sale, no nibbles, what to do?
I've had my house on sale for close to five months. We've had some
traffic but no offers. The feedback we received from our agent and
potential buyers has been positive. What could be the problem? Does
the real estate market usually pick up after summer? -- Miranda
Unless you are simply in a down market with a
limited buying universe, the most common reason a house doesn't
sell is price. Even if your pricing is a little out of line, it
can make a big difference in the time on the market. According to
national data culled by the Texas A & M University Real Estate
Center, a house has a 10-times better chance of selling at an asking
price of 5 percent over market, than one that's priced 15 percent
over market. Compare your listing price to the prices of other homes
in your general neighborhood and categories that are for sale or
have sold. Your agent can help you do this.
Other reasons a home is not selling can include condition,
location, unconventional design or lack of agent motivation. An
"as-is" fixer-upper will obviously reduce your buying
pool, as will a house on a busy street; or in a crime-prone area,
or one with a quirky design. Additionally, luxury homes also tend
to sell slower than midlevel homes, and sometimes you just have
to wait for the right buyer to come along. If you've had buyers
who can't quite qualify for financing, you might consider offering
a lease-option; or rent-to-own alternatives, or even owner financing,
assuming you don't need all of your money immediately.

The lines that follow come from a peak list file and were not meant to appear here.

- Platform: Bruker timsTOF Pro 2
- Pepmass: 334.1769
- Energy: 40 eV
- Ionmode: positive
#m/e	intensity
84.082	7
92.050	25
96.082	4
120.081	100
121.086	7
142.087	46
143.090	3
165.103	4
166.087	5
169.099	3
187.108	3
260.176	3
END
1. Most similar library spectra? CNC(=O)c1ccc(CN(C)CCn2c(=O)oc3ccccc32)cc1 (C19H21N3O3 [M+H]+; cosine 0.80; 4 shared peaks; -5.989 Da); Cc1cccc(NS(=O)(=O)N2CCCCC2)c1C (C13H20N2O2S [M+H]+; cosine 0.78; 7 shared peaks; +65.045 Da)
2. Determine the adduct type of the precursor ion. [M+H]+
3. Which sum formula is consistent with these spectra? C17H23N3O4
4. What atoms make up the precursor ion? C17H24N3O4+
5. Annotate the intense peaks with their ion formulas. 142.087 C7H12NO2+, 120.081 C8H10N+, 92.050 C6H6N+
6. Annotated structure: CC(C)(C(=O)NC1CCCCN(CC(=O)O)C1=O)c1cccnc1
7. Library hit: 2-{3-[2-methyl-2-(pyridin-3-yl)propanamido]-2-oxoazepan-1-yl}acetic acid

Sometimes, the problem is your agent. Some will divert
attention to higher-priced homes or to sellers who are offering
full commission, in the event you are offering less than the standard
6 percent. Others are just not aggressive and are slower to follow
up with potential buyers. Some may not level with you for fear of
losing a higher commission should you decide to discount the house,
to move it fast; or they might not want to risk insulting you and
losing your listing -- particularly if you're sticking to your guns
on an inflated price.
But most veteran agents worth their salt have a good
idea why your home isn't moving and will just tell you how to rectify
the problem -- albeit tactfully. If you're not confident in your
agent, consider replacing her, particularly if your listing contract
ends at six months.
As for seasonality, you've missed the peak, which
is generally between late February and early July, when homes can
sell for 2 percent to 3 percent more than the annual average. It
usually tails off to about average between August and early October
but spikes again briefly before Thanksgiving, then dropping 2 percent
to 3 percent below average, in December and January.
Of course, those are only averages and don't take
into account individual market nuances. In this mobile society,
there are home buyers looking year-round. Good luck, and happy selling.